Despite these achievements, I remained intensely insecure. Back then my misgivings manifested themselves through ridiculously loud (and often self-deprecating) humor. Because my home life at that time was very isolating and unstable, I often felt really lonely and regularly tried to supplement that loneliness with attention in the form of making people laugh, being really good at things and, mostly, crushes on boys. Back then flirting and getting a boy’s attention was more or less innocuous: maybe a lingering hug, maybe some hand-holding, maybe some heated smooching (if I was lucky), but it never really escalated to anything more than that. Let’s just say no one was going out of their way to make me their girlfriend.

My insecurities and unstable home life also made me question the direction I was going post-high school and incited a period where it seemed all I could do was make careless choices. I was never a really rebellious person in high school (or in general, for that matter), so that year, I made up for being the “good, well-behaved, always-has-the-right-answers” girl with vigor. 

I went out drinking with friends almost every weekend, snuck back home late at night and hid my hangovers from my mom until Monday. Despite this childish recklessness, I did always couple my poor decision-making with some form of responsibility: I made sure not to get drunk at large parties, I always had a friend (most likely a close guy friend) who would look out for me and shut off my access to the alcohol tap if things got too swirly, and I always had an exit strategy for getting back safely home to my own bed (alone) by the end of the night.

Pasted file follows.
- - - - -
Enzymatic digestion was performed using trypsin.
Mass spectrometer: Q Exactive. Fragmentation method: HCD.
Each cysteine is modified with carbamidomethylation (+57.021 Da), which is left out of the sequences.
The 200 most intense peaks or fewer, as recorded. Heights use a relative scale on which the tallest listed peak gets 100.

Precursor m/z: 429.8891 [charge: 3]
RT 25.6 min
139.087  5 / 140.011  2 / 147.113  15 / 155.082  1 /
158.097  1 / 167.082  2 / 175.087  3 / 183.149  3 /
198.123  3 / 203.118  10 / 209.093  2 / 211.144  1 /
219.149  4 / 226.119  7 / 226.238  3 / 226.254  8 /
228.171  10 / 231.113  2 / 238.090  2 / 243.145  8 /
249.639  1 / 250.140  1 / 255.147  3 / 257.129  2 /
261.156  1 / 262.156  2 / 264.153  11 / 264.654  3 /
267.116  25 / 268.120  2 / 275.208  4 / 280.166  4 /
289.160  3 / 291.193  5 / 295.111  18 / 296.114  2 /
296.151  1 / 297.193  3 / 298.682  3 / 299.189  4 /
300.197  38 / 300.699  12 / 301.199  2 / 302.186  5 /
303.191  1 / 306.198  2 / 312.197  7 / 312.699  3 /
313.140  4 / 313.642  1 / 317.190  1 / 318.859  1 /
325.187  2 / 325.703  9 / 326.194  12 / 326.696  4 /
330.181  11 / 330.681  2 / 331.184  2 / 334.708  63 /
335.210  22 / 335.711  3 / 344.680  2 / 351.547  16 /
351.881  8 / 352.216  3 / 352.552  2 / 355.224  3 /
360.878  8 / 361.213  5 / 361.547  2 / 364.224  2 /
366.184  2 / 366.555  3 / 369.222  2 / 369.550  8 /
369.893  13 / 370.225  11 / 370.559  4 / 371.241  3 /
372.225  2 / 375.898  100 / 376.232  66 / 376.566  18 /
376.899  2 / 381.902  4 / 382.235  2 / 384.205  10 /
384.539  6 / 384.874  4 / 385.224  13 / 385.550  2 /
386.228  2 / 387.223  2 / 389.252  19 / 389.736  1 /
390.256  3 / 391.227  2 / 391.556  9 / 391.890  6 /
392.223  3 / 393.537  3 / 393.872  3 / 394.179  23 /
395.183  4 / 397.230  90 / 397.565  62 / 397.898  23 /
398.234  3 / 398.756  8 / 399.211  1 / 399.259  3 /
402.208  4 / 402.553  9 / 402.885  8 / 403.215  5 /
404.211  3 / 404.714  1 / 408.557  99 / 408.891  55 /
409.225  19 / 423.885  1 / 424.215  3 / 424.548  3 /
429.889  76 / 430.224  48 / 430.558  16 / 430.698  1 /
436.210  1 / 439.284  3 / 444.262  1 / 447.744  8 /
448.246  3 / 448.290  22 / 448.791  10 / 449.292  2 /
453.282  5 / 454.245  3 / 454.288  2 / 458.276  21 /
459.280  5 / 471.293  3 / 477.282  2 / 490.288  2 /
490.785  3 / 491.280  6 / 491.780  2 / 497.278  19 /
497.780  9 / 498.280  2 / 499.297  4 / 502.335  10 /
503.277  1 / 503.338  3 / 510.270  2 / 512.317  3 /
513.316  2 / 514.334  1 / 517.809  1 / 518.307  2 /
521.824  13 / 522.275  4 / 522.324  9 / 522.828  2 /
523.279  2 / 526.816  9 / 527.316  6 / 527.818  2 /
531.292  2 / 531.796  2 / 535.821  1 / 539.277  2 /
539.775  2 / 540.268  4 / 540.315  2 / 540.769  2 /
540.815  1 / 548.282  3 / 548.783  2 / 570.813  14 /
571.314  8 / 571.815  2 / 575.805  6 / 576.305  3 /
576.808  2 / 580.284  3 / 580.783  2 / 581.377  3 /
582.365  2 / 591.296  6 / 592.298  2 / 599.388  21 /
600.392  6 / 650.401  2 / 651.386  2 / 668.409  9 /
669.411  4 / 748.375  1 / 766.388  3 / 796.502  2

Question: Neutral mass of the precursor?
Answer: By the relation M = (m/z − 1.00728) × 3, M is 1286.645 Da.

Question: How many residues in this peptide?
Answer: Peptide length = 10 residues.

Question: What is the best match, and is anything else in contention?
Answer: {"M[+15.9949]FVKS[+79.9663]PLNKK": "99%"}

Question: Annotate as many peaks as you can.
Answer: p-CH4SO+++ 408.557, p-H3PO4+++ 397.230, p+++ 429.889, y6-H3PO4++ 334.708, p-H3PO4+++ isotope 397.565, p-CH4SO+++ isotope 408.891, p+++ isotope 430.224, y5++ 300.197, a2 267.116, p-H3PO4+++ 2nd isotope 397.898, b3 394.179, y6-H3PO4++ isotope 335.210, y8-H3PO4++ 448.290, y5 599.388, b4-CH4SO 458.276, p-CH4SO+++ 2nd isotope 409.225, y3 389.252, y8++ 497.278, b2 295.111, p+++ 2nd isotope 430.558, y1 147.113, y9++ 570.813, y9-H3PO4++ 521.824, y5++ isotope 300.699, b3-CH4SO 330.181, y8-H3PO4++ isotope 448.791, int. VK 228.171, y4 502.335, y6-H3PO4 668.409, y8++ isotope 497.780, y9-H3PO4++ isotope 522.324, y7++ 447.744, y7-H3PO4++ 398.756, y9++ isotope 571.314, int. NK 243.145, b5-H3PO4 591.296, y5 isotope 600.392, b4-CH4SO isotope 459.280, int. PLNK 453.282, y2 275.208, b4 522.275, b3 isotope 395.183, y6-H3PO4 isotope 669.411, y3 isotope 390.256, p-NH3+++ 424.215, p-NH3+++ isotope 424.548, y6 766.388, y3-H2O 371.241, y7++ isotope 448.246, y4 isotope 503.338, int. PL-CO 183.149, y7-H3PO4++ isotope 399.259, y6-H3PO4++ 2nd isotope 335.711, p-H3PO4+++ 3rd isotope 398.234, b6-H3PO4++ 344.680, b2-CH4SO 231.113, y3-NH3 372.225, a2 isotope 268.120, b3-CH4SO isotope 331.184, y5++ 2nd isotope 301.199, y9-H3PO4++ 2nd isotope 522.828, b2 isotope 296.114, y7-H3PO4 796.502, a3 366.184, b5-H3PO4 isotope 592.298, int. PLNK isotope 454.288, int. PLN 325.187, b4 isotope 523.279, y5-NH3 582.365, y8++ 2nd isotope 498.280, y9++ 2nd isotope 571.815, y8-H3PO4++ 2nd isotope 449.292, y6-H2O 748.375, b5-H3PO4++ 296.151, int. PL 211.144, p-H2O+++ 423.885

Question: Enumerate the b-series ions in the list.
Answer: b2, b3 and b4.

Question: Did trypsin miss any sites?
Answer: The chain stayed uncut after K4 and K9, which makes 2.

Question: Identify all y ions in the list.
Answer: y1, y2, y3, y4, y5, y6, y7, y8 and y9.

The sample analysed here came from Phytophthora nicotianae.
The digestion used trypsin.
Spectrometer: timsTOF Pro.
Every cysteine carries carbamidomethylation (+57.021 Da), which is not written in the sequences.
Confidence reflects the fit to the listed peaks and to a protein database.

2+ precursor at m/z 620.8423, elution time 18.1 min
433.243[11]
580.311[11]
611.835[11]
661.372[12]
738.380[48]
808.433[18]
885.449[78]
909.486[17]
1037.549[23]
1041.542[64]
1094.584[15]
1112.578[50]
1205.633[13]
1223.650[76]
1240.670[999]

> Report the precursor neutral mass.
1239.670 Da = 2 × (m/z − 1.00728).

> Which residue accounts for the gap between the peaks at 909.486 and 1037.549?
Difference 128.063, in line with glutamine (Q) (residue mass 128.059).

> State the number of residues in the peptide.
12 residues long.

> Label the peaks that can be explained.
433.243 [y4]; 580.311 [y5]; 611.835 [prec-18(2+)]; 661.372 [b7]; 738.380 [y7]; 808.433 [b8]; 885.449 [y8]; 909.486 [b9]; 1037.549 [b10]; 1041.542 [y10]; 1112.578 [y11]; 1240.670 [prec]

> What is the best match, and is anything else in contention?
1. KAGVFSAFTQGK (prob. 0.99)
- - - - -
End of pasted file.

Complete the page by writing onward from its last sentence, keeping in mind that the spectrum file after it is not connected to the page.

Somewhere before and during this reckless phase, I became acutely aware of the shift in my relationship with Vera. What once was jovial and carefree, now felt strained and hostile. The friction started out slowly, and I watched these shifts in our dynamic with quiet unease, silently noticing the expressions of distaste that crossed her face in little flashes when I talked, hearing through friends in our circle that she was disappointed in me, seeing in her very own handwritten letters to others the judgements she was passing on my “distasteful” behavior with boys. Eventually, our group of friends, once relaxed and happily interconnected, broke into factions, each group siding with the person they felt was more right…or more harshly wronged.